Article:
Director/Screenplay/Producer – James Bai, Photography – Jeffery Lando, Music – Max Lichtenstein, Visual Effects Supervisor – Markus Janner, Mechanical Effects – SFX Workshop, Production Design – Jessica Shaw. Production Company – Zero Sum Productions.
Stephen Galaida (Puzzlehead/Walter), Robbie Shapiro (Julia)
It is in the future. Robot technologies have been outlawed but the scientist Walter procures some leftover equipment and builds an android duplicate of himself in his apartment. Basing the android’s mind on his own neural net map, he names it Puzzlehead and patiently educates him. Walter then uses Puzzlehead as a servant to run errands. While at the convenience store to buy supplies, Puzzlehead intervenes to stop an armed mugger robbing the cashier Julia. She is grateful and the two become friends. Puzzlehead is confused to find that Walter has built a remote switch to turn him off. Moreover, Walter has shaved his beard so as to look like Puzzlehead and is going out to further the relationship with Julia that Puzzlehead initiated. Walter always desired Julia at a distance but was too shy to approach her. Puzzlehead rewires his circuitry for his battery to repower him after Walter activates the off switch and observes what happens. Walter brings Julia back to the apartment for the night. Afterwards, she commits suicide but Walter is able to save her life. She stays on in the apartment and then announces that she is pregnant. Julia finds Puzzlehead locked in the basement where Walter has reprogrammed him to the most functional level without capacity for advanced thought. Learning the truth of what happened, she reprograms Puzzlehead. Puzzlehead then makes Walter a prisoner and takes his place.
Puzzlehead is an independently made film from debuting director James Bai. Bai is a graduate from Columbia University’s film program and shot Puzzlehead in Brooklyn on a $500,000 budget, using a newcomer cast who had never appeared in any feature films before. The film premiered at the 2005 Tribeca Film Festival.
You could compare Puzzlehead to other films on the theme of android self-awareness such as Android (1982), Bicentennial Man (1999) or A.I. (Artificial Intelligence) (2001). Puzzlehead is quite different to any of these. Not so much in the treatment of themes, which cross many similar territories, but in terms of the look. All of these others outfit their stories with futuristic backgrounds; to the contrary, Puzzlehead, while claiming to be set in the future, has done the old Alphaville (1965) trick and simply made the future into a version of today where the sole difference is that it tells us that what we see is a future setting.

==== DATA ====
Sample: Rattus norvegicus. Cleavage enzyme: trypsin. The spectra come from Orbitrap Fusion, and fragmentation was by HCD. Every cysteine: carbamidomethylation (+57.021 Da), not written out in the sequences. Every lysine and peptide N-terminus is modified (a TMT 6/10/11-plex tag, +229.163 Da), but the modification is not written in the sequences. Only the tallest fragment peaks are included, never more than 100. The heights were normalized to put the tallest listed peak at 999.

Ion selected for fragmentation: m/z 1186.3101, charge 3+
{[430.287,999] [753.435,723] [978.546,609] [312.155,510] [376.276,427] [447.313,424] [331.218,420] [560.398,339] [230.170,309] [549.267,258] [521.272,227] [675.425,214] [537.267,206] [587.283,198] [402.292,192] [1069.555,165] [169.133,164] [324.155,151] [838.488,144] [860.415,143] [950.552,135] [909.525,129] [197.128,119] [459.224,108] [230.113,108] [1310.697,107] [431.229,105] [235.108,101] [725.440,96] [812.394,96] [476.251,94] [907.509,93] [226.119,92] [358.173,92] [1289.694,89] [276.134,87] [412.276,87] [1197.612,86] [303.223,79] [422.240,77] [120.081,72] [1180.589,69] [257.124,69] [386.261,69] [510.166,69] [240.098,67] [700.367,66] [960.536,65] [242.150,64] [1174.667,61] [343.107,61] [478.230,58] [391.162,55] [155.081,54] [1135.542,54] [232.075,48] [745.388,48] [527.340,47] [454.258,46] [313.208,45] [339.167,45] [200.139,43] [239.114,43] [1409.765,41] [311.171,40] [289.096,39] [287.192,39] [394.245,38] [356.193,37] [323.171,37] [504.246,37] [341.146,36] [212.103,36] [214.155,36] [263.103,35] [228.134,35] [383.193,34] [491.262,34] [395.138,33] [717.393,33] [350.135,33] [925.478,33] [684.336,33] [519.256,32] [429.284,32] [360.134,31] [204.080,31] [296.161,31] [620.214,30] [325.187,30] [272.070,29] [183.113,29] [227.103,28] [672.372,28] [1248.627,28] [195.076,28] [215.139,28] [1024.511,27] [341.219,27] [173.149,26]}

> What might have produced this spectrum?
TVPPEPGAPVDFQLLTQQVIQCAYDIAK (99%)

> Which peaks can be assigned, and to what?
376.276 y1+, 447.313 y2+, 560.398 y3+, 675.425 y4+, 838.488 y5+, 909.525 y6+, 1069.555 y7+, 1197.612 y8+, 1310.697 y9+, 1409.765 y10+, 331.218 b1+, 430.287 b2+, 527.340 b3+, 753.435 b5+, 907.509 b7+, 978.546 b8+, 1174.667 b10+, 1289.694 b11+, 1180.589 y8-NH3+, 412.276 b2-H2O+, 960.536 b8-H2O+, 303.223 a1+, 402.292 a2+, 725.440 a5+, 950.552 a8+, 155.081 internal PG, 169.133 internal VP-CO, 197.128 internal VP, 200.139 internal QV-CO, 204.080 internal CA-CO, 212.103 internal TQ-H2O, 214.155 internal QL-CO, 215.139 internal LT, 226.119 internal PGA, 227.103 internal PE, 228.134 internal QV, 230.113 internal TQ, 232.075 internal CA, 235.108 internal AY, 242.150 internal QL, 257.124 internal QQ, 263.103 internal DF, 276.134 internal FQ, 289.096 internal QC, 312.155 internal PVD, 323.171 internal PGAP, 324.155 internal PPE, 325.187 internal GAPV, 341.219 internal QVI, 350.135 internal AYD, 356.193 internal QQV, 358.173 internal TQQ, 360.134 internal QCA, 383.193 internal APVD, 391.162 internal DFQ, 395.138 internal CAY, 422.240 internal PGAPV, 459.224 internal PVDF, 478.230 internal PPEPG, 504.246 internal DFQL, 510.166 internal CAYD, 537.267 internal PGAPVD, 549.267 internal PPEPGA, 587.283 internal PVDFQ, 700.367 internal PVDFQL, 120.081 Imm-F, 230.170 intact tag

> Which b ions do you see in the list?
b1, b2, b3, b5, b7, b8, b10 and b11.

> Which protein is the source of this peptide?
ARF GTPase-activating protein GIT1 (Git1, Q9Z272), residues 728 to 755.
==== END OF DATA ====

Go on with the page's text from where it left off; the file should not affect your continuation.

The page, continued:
Indeed, Puzzlehead could almost be a reworking of Saturn 3 (1980), telling the same story where the robot becomes infected by its creator’s thoughts and both vie for a girl – but where all the overt science-fiction details have been stripped away and the story told contemporary. The scientist’s laboratory is a rundown apartment filled with bookshelves and tables. Special effects are kept to an absolute minimum – only a couple of shots of Stephen Galaida working on the android’s detached arms and fingers, or where we see it with its head open. The whole film comes in slow, deliberated shots. In fact, the time the shots take here would be twice the length they are in a commercial Hollywood film.
James Bai lays the story of android intelligence out with considerably more credibility than many other better-budgeted efforts. There come some hauntingly detached voiceovers from Puzzlehead. There are fascinating scenes where we see Puzzlehead rewiring itself to repower after Walter turns it off (and then stapling up its stomach) and trying to independently explore its environment. The plot contorts about with fascinating regard – like when we see Stephen Galaida shaving his beard to pose as Puzzlehead and seduce Robbie Shapiro, bedding her (in a scene that is directed so ambiguously it almost looks like a rape scene) and then Puzzlehead coming across her after she has committed suicide in the bath and, unable to understand what has happened, bashing his head against the bathroom basin until its falls off. It all comes to an ironic reversal where Robbie Shapiro finds and revives Puzzlehead, then Stephen Galaida comes down into the basement and finds an identical duplicate of himself there insisting that he is Walter and considerable confusion resulting as we don’t know who is the real Walter. As the film goes out, it leaves us with the android imposting its creator and settled down with his girlfriend.
There is an extremely good performance from Stephen Galaida who is required to carry the bulk of the film between the two characters he plays. He does an excellent job of delineating between the shy but dangerous Walter and the blank but growingly human Puzzlehead. Indeed, this works to the extent that we are not 100% sure for some time during the initial scenes whether it is one or two actors present.
The major fault of the story might be that the character of Julia is an enigma. We never find out why she tried to commit suicide after going to bed with Walter, or why she continues to stay in a relationship with him subsequently. Her loyalty seems to implausibly swing about at a moment’s notice – upon finding Puzzlehead in the cellar, she abruptly switches her allegiance to him and locks Walter up without even a qualm or doubt crossing her conscience. Her lack of believable responses to anything the script requires her to do is one of the major plausibility holes in the film.